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</P> Another reason to get off the couch! You may reduce your chances of getting the two to five colds the average adult suffers each year.

Activity Each Day Keeps Runny Noses Away

Another reason to get off the couch! You may reduce your chances of getting the two to five colds the average adult suffers each year. The couch potato is more likely to suffer from a cold than a regular exerciser, according Dr. Charles E. Matthews of the University of South Carolina. He reported in Medicine and Science in Sports and Exercise (August 2002) that the most active people have 25 per cent fewer colds over a year compared to the least active.
--Medicine and Science in Sports and Exercise, 2002; 34: 1242-1248

Did You Know?

  • Physical inactivity is responsible for approximately 21,000 premature deaths per year.

  • About $2.1 billion of direct health-care costs are attributable to physical inactivity.

  • A 10 per cent reduction in physical inactivity would result in a savings of roughly $150 million a year.

--The Public Health Burden of Physical Inactivity in Canada by Peter T. Katzmarzyk, July 14, 2002,

Help for Your Hands

If you work your hands during regular sports or gym activities, try these simple suggestions to prevent injury to your hands and wrists.

  • Warm up your hands prior to a workout. Spread hands and fingers wide open and then curl into a fist. Repeat five times. Circle wrists five times in one direction and then five times the other way. These easy movements help reduce muscle strain and keep hands and wrists moving freely.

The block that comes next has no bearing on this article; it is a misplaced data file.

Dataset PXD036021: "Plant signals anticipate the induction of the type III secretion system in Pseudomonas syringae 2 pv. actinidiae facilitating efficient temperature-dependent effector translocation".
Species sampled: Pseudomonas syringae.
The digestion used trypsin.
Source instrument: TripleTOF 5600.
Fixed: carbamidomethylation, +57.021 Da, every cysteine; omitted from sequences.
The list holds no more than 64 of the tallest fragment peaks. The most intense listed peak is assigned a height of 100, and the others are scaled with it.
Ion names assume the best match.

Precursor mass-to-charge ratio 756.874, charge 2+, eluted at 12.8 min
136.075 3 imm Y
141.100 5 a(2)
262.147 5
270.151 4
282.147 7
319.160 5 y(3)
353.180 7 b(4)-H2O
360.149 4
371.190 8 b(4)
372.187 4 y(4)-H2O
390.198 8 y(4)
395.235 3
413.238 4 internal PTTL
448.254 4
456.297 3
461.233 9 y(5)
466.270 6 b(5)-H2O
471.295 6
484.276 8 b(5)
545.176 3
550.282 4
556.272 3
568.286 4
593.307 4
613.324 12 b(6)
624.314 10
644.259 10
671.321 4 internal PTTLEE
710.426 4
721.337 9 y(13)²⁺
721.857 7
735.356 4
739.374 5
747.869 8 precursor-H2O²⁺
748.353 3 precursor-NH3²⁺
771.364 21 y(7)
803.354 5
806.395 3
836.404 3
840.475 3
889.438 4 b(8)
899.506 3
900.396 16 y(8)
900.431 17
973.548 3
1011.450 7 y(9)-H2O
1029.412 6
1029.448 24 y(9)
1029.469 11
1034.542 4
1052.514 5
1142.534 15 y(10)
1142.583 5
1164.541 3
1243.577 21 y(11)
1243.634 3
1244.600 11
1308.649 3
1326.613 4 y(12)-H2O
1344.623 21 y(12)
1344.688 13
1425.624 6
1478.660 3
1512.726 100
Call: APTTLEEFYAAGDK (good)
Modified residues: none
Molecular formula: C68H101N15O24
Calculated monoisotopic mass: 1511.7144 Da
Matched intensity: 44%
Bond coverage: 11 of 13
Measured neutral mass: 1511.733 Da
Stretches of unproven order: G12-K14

• Treat hands and wrists like any other muscle group and properly strengthen them and prepare them for exercise or play.

  • If you have a sustained hand or wrist concern, contact a specialist for proper care.

--American Society of Hand Therapists,

Tips for Tummy Fat

Crunches and other abdominal exercises will help your abs become stronger, more lean and toned, but no specific exercise gets rid of abdominal fat. "Spot reduction" is not possible; you cannot point to a certain area of your body and say, "I want to lose fat right here."

So why do we have areas where the fat hangs on and other areas where excess rolls are easily reduced? This has to do with fat "mobilization." When your muscles require energy, they call upon your fat and sugar stores. The stored fat is "mobilized," transported to your liver, then finally routed to the working muscle to use. Therefore, doing abdominal crunches does not mean you are burning abdominal fat. You could be utilizing stored fat from your arm to supply energy to your abs to do the work, so other areas such as your arms or legs may first tone up. Although your abdominal fat may be the last to go, with persistence it will eventually give up its cozy home.

There are many exercises to work your mid-section but not just one that is the absolute best. Instead, incorporate a variety of movements into your exercise plan to ensure you are getting a well-rounded and effective program. Try including abdominal crunches, trunk rotation movements to target side muscles and other exercises that focus on the lower abdominal wall. Good examples are a basic crunch (you lift your head and shoulders off the floor) and a crunch with a twist, which involves moving your left shoulder toward the right knee and vice versa. Think about consulting a personal trainer because they specialize in designing specific programs and will also ensure a perfect technique!

Finally, to lose body fat, even only in one area, it's best to combine cardiovascular exercise (such as walking, cycling and swimming) with resistance training (free weights, weight-training machines, rubber tubing or weighted balls) and a well-balanced healthy eating program (including fresh fruits and vegetables, whole grains and legumes). As for those stubborn areas: be patient and persistent--and let them know who's boss!
--Tanya Rouble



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Leah PayneLeah Payne